Proven Health Benefits of Ginger
Ginger (Zingiber officinale) is surprisingly the most widely used dietary condiment in the world today. Ginger is a common ingredient in Asian and Indian cuisine. However, ginger has been used for its medicinal properties for centuries among many cultures.
It is loaded with nutrients and bioactive compounds that have powerful benefits for your body and brain.
Of the 115 different chemical components found in ginger root, the therapeutic benefits come from gingerols, the oily resin from the root that acts as a highly potent antioxidant and anti-inflammatory agent. These bioactive ingredients, especially -gingerol, have been thoroughly evaluated clinically, and the research backs up why you should use ginger on a regular basis.
Consuming fruits and vegetables of all kinds has long been associated with a reduced risk of many lifestyle-related health conditions.
Many studies have suggested that increasing consumption of plant foods like ginger decreases the risk of obesity, diabetes, heart disease and overall mortality while promoting a healthy complexion and hair, increased energy and overall lower weight.
Proven Ginger Health Benefits
Here are the top ginger health benefits proven by medical studies:
Ginger Can Treat Many Forms of Nausea, Especially Morning Sickness
Ginger appears to be highly effective against nausea.
Chewing raw ginger or drinking ginger tea is a common home remedy for nausea during cancer treatment. But it may be the most effective when it comes to pregnancy-related nausea, such as morning sickness.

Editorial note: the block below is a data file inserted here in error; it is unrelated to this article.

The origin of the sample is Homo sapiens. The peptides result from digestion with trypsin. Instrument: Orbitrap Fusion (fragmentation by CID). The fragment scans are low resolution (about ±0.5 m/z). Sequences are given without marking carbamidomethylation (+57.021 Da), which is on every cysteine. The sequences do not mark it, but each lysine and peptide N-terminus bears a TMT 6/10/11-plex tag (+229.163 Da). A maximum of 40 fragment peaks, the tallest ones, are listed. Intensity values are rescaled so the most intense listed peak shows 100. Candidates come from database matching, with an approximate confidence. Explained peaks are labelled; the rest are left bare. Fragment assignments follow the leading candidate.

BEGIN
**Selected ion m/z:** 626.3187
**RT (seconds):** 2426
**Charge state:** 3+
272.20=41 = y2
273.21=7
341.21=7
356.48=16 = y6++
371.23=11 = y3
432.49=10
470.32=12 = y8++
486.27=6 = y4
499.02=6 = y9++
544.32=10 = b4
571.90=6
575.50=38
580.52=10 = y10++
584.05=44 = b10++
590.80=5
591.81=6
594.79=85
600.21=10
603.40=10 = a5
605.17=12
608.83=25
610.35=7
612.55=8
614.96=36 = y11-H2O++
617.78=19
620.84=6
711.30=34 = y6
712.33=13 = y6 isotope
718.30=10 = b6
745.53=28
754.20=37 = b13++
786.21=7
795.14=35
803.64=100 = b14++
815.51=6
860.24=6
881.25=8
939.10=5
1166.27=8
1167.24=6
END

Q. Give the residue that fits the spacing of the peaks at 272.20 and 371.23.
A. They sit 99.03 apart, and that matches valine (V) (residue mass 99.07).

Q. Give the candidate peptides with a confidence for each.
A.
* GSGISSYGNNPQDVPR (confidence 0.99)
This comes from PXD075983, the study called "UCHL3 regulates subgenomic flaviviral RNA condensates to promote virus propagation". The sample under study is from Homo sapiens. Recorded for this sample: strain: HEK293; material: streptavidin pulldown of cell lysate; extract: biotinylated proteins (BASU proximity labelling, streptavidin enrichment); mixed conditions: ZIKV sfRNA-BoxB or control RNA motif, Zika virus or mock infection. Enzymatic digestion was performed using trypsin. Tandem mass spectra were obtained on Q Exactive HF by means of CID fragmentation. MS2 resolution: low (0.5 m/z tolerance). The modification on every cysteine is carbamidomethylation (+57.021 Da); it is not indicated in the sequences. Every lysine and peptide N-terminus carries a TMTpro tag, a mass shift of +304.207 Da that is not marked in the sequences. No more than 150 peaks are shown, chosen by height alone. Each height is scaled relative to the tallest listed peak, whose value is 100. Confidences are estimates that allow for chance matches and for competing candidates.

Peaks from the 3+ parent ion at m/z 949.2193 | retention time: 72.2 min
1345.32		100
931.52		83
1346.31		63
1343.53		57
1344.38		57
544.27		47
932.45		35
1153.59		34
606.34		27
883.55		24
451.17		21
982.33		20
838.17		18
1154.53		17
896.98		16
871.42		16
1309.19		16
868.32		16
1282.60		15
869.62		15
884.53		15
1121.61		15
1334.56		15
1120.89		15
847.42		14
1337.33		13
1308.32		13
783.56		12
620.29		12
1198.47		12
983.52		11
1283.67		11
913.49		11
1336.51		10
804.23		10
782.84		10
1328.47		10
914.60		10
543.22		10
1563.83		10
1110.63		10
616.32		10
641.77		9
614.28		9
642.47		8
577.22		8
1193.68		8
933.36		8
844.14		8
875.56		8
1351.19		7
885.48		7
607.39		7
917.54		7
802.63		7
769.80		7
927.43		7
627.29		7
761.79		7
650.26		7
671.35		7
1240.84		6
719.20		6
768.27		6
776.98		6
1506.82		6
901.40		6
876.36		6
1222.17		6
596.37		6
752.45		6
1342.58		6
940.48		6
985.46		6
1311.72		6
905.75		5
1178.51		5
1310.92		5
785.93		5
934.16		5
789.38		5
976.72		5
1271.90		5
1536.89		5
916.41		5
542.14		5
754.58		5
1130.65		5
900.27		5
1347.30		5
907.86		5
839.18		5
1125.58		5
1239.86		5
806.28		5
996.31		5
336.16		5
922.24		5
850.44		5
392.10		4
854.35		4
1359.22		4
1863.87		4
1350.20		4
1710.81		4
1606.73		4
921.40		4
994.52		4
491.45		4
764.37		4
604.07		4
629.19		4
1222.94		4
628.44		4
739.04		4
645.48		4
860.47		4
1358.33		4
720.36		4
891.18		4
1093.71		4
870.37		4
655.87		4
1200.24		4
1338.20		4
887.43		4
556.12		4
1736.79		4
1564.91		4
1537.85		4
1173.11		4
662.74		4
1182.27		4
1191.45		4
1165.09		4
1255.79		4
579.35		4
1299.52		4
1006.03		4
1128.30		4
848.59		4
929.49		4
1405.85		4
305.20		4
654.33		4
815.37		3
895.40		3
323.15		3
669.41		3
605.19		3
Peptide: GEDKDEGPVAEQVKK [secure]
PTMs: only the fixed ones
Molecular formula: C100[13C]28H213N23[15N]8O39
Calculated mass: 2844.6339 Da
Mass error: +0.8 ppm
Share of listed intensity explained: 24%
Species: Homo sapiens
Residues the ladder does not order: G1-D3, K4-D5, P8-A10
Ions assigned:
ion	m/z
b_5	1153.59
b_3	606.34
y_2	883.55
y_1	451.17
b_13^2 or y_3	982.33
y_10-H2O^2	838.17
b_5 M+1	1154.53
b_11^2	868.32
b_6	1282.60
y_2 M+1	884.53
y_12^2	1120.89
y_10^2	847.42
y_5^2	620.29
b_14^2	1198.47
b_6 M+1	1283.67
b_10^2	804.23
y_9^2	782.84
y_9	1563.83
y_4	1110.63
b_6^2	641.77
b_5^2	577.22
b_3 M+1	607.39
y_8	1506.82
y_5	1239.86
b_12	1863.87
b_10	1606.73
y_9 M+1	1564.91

According to a review of 12 studies that included a total of 1,278 pregnant women, 1.1-1.5 grams of ginger can significantly reduce symptoms of nausea. However, ginger had no effect on vomiting episodes in this study.
1-1.5 grams of ginger can help prevent various types of nausea. This applies to sea sickness, chemotherapy-related nausea, nausea after surgery and morning sickness.
Compromised Immunity and Respiratory Function
Ayurvedic medicine has praised ginger’s ability to boost the immune system before recorded history. It believes that because ginger is so effective at warming the body, it can help break down the accumulation of toxins in your organs. It’s also known to cleanse the lymphatic system, our body’s sewage system.
Dr. Oz says, “By opening up these lymphatic channels and keeping things clean, ginger prevents the accumulation of the toxins that make you susceptible to infections, especially in the respiratory system.” Combining ginger oil and eucalyptus oil is an effective remedy to boost immunity and improve breathing.
A study involving 74 volunteers carried out at the University of Georgia found that daily ginger supplementation reduced exercise-induced muscle pain by 25%.
Studies have found that ginger may even help ease dysmenorrhea, or pain associated with menstruation or menstrual cramps. Ginger managed to reduce pain as effectively as the drugs mefenamic acid and ibuprofen.
Ginger does not have an immediate impact, but may be effective at reducing the day-to-day progression of muscle pain .
Improve Heart Disease Risk Factors and Drastically Lower Blood Sugars